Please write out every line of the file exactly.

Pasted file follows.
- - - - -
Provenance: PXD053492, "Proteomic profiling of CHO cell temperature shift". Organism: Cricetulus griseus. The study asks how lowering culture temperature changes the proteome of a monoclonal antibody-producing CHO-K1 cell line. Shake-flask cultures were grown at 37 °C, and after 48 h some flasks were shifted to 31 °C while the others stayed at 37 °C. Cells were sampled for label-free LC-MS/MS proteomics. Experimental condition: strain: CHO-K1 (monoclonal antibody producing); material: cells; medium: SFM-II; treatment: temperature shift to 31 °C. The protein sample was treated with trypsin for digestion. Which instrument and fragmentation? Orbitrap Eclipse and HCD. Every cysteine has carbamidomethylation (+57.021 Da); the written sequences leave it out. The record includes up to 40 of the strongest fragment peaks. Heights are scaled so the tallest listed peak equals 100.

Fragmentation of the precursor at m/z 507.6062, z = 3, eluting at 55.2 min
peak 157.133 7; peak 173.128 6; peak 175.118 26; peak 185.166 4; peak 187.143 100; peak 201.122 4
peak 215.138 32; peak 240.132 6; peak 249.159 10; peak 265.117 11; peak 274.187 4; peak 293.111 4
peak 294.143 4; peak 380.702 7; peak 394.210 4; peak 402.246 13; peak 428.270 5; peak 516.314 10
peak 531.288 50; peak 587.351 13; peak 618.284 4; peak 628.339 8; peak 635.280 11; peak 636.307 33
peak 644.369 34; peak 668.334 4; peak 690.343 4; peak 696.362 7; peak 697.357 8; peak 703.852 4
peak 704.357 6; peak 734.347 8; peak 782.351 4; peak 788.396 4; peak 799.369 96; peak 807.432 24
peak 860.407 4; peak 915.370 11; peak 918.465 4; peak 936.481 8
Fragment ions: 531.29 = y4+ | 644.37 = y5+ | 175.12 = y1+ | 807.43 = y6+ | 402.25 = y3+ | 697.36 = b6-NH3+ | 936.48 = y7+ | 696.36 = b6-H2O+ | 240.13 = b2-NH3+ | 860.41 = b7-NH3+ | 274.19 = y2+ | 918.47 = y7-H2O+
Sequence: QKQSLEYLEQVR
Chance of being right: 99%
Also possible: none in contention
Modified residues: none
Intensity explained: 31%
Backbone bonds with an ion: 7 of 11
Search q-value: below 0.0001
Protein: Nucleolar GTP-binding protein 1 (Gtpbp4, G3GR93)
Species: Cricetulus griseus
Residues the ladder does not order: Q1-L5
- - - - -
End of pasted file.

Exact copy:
Provenance: PXD053492, "Proteomic profiling of CHO cell temperature shift". Organism: Cricetulus griseus. The study asks how lowering culture temperature changes the proteome of a monoclonal antibody-producing CHO-K1 cell line. Shake-flask cultures were grown at 37 °C, and after 48 h some flasks were shifted to 31 °C while the others stayed at 37 °C. Cells were sampled for label-free LC-MS/MS proteomics. Experimental condition: strain: CHO-K1 (monoclonal antibody producing); material: cells; medium: SFM-II; treatment: temperature shift to 31 °C. The protein sample was treated with trypsin for digestion. Which instrument and fragmentation? Orbitrap Eclipse and HCD. Every cysteine has carbamidomethylation (+57.021 Da); the written sequences leave it out. The record includes up to 40 of the strongest fragment peaks. Heights are scaled so the tallest listed peak equals 100.

Fragmentation of the precursor at m/z 507.6062, z = 3, eluting at 55.2 min
peak 157.133 7; peak 173.128 6; peak 175.118 26; peak 185.166 4; peak 187.143 100; peak 201.122 4
peak 215.138 32; peak 240.132 6; peak 249.159 10; peak 265.117 11; peak 274.187 4; peak 293.111 4
peak 294.143 4; peak 380.702 7; peak 394.210 4; peak 402.246 13; peak 428.270 5; peak 516.314 10
peak 531.288 50; peak 587.351 13; peak 618.284 4; peak 628.339 8; peak 635.280 11; peak 636.307 33
peak 644.369 34; peak 668.334 4; peak 690.343 4; peak 696.362 7; peak 697.357 8; peak 703.852 4
peak 704.357 6; peak 734.347 8; peak 782.351 4; peak 788.396 4; peak 799.369 96; peak 807.432 24
peak 860.407 4; peak 915.370 11; peak 918.465 4; peak 936.481 8
Fragment ions: 531.29 = y4+ | 644.37 = y5+ | 175.12 = y1+ | 807.43 = y6+ | 402.25 = y3+ | 697.36 = b6-NH3+ | 936.48 = y7+ | 696.36 = b6-H2O+ | 240.13 = b2-NH3+ | 860.41 = b7-NH3+ | 274.19 = y2+ | 918.47 = y7-H2O+
Sequence: QKQSLEYLEQVR
Chance of being right: 99%
Also possible: none in contention
Modified residues: none
Intensity explained: 31%
Backbone bonds with an ion: 7 of 11
Search q-value: below 0.0001
Protein: Nucleolar GTP-binding protein 1 (Gtpbp4, G3GR93)
Species: Cricetulus griseus
Residues the ladder does not order: Q1-L5